55 gallon stocking
Hello I will be setting up a heavily planted 55 gallon tank. This is currently the stock I'm thinking of. Please make any suggestions.
Neon Tetras x10
Tiger Barbs x8
Serpae Tetra x8
Harlequin Rasboras x8
Albino Otos x3
Honey Gouramis x2
Okey dokey. I think you're generally on the right track here.
Here are my suggestions though --
Tiger barbs are a NO. Lol. They are very aggressive nippers and get pretty darn big. You could do a stunning species tank with them though. I've considered that myself.
MOST people here will recommend that you keep only one Gourami to a tank, and with good reason. They will most likely tear each other apart unless they're in a 100g tank or something of the like. Now I'm not sure (someone will correct me if I'm wrong), but I think the Honeys are more docile and that you MAY be able to pull it off. If it were me -- I wouldn't risk it.
So basically --
Also --- I would probably only have two schools, but have larger numbers of them.
130g: 4 Angelfish, 2 Roseline Sharks, 12 Conga Tetras, 5 Kuhli Loaches, 1 Otocinslus, 1 Corydora
Tiger barbs can be mixed with other fish, just not the ones you are wanting to keep. So either don't get the tiger barbs, or don't get everything else, then work around the barbs.
Lose the tiger barbs, get a male/female pair of gourami. Get a few more otos (albinos, really??) and feed them well.
All of these are softwater fish so if you got hardwater, start over.
Last edited by talldutchie; 06-05-2013 at 05:29 AM.
I have a 55 planted tank, and I started out with a similar stocking plan. I concur with the other folks, the tiger barbs will make life difficult for everyone else in the tank. They killed a lot of my fish and I eventually had to move them. I even kept them in a school of 10 thinking that would be enough.
Also agree, one gourami, personally the gold gourami has been the best looking and best behaved for me, but pearl gouramis also have a good reputation.
A 55 is still a decent sized tank and I would recommend some cleanup crews to help you out. A small school of cory cats, and a rainbow shark tend to do well in my tank getting food scraps off the substrate. I would also up the schools of your tetras.
here is what I would do, but it is your tank :)
Neon Tetra x14
Cherry Barbs x 8
Harlequins x 10
Gold Gourami x 1
Rainbow Shark x 1
Sterbai Cory Cat x 4
I wouldn't recommend a shark of any kind for a community tank - the above suggestions are great except I'd increase the corys to 6 or more and I don't know what kind of reputation a gold gourami has - some gouramis are not great in community tanks.
As I'm sure you know, it's important to cycle the tank 1st & add the fish little by little.
I wouldn't recommend any kind of cleanup crew, that's the owner's responsiblity.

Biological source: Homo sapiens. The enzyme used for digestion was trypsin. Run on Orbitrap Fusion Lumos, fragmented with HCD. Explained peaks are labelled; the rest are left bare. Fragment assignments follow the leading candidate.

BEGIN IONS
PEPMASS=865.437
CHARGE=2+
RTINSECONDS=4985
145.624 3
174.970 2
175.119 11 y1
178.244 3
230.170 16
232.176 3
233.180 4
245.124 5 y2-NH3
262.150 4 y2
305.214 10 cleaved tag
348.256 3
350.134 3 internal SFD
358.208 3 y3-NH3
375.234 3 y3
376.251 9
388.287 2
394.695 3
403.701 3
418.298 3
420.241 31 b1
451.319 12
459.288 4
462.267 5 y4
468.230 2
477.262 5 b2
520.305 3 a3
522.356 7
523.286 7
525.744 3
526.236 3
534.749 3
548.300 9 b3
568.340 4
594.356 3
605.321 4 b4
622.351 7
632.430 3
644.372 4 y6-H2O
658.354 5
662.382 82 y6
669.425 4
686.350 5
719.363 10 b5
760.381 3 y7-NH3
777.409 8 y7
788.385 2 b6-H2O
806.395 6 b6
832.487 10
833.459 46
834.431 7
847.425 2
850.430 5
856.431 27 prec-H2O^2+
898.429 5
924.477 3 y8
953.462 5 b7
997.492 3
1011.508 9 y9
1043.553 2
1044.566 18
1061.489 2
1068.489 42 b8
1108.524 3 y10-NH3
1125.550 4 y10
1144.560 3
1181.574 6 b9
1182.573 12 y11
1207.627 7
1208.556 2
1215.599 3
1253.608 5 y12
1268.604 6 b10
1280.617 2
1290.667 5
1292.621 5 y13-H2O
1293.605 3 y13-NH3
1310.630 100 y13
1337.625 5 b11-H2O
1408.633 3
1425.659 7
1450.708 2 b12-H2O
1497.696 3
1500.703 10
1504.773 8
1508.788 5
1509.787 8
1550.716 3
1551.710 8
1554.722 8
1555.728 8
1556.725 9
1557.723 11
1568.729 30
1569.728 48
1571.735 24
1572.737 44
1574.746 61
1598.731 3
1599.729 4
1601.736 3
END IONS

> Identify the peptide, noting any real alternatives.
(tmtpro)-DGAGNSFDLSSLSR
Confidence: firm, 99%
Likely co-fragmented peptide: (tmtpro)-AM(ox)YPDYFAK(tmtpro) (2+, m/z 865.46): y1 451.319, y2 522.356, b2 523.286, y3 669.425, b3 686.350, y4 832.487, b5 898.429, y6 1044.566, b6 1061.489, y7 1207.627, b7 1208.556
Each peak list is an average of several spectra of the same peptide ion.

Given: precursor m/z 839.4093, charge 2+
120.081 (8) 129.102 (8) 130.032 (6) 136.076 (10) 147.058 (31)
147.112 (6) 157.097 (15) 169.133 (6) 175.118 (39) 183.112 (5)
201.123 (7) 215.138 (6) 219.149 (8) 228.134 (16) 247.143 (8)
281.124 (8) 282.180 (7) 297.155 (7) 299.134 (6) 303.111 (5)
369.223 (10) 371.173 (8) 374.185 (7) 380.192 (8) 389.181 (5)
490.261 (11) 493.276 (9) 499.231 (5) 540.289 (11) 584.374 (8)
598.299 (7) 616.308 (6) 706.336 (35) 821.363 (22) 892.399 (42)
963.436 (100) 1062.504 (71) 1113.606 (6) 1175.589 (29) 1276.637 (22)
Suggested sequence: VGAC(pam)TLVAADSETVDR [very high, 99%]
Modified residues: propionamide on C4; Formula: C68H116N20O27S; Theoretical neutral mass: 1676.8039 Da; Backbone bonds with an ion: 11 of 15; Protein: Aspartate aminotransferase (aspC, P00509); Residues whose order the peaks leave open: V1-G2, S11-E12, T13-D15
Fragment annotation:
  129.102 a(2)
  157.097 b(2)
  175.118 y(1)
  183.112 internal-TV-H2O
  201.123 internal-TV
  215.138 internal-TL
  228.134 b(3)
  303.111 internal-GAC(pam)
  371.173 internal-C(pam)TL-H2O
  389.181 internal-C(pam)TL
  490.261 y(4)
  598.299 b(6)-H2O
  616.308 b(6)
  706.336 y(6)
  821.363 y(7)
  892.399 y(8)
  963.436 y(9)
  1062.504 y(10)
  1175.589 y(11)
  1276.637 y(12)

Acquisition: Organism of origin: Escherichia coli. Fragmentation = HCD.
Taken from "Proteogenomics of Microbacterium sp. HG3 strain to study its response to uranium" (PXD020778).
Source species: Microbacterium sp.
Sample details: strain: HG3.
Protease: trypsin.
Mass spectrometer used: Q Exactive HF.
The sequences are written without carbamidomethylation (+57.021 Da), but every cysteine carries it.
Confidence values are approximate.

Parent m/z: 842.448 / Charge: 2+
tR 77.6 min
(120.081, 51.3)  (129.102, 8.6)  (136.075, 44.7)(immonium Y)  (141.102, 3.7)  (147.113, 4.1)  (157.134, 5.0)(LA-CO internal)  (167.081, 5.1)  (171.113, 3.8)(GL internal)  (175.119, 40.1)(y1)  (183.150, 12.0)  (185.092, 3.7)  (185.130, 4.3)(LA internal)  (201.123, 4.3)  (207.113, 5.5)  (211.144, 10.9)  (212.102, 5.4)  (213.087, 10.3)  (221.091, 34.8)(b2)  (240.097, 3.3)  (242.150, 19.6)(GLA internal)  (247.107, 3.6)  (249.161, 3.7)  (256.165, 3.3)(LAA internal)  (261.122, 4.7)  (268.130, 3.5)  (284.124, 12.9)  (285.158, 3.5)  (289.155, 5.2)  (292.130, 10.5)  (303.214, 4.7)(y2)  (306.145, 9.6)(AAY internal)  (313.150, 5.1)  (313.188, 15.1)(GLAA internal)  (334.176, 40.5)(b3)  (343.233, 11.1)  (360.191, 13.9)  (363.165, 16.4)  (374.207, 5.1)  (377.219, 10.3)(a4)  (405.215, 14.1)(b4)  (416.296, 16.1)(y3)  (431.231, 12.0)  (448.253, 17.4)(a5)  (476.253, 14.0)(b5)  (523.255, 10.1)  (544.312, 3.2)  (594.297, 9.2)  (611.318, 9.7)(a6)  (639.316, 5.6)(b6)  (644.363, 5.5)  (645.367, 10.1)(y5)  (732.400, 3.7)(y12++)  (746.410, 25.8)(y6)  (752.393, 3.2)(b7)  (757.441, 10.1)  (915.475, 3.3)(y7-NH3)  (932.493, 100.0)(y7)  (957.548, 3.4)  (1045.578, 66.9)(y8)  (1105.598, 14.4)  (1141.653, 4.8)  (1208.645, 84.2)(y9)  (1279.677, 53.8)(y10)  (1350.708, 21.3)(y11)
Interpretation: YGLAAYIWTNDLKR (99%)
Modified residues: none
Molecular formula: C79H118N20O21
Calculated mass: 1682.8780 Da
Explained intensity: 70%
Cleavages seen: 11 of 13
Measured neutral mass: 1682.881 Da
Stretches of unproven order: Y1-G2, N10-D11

+ to losing the shark. + to either going all tiger barbs or losing the barbs all together. I'd lose them and up the tetra schools. Cory's are fun additions to a tank and yours is big enough to have a nice large school - say 10. Make sure they are all the same variety as they do better with their own kind.
It sounds like a pretty tank.
Oh - on the otos - often they are difficult to keep alive, especially in a new tank that is not matured. If you decide you want some, I'd wait a few months before adding them. They are so small, they will not add much to your bioload.
And as someone said - fishless cycling is the fastest and easiest way to go, not to mention the most beneficial to the fish. check out the fishless cycling stickie in the beginners section if you are not familiar with the process.
Good luck and have fun setting this up. You realize you MUST share photos when you get it up and running :o)
30 g FW planted:corys, female ABNP, blue angel, harleys, zebra danios, rummies,
15 g FW planted:2 male guppies, neons, pygmy corys, clown pleco, 4 types of shrimp, assassin snails
90 Gal Journal: http://bit.ly/1vC7gVX
fishless cycling: http://bit.ly/1DARf3T
fish in cycling: http://bit.ly/1ILvcfp
If I may be permitted to calmly defend my suggestions.
I have two tanks, a 55 and a 20-Long. both of them are freshwater community tanks and both of them hae rainbow sharks that are very peaceful. Based on what I read, I certainly understand the perspective of not having the shark, but my own experience has taught me differently. All fish are different and there are always risks. (follow on: I know that a 20 long is too small for a rainbow shark, but when he out grows the tank, I have an eager buyer for my larger fish. I have had a lot of success in raising baby fish and selling them if and when they out grow the tank. Many times I get a good 6 months to a year out of the fish before I sell, and thats more than enough time for me to enjoy the fish)
Also, "clean up crew" . . . I agree it is the responsibility of the tank owner to maintain a clean tank. But I think I would make a good arguement that all help is appreciated, and you can maintain a cleaner tank, and have less water foulers if you have some kind of scavenger/bottom feeder fish to help with food scrops. It makes my tank maintenance easier, and its not such a dire emergency if I have to slip my schedule a few days before my next gravel vaccuum. Does anyone disagree with this?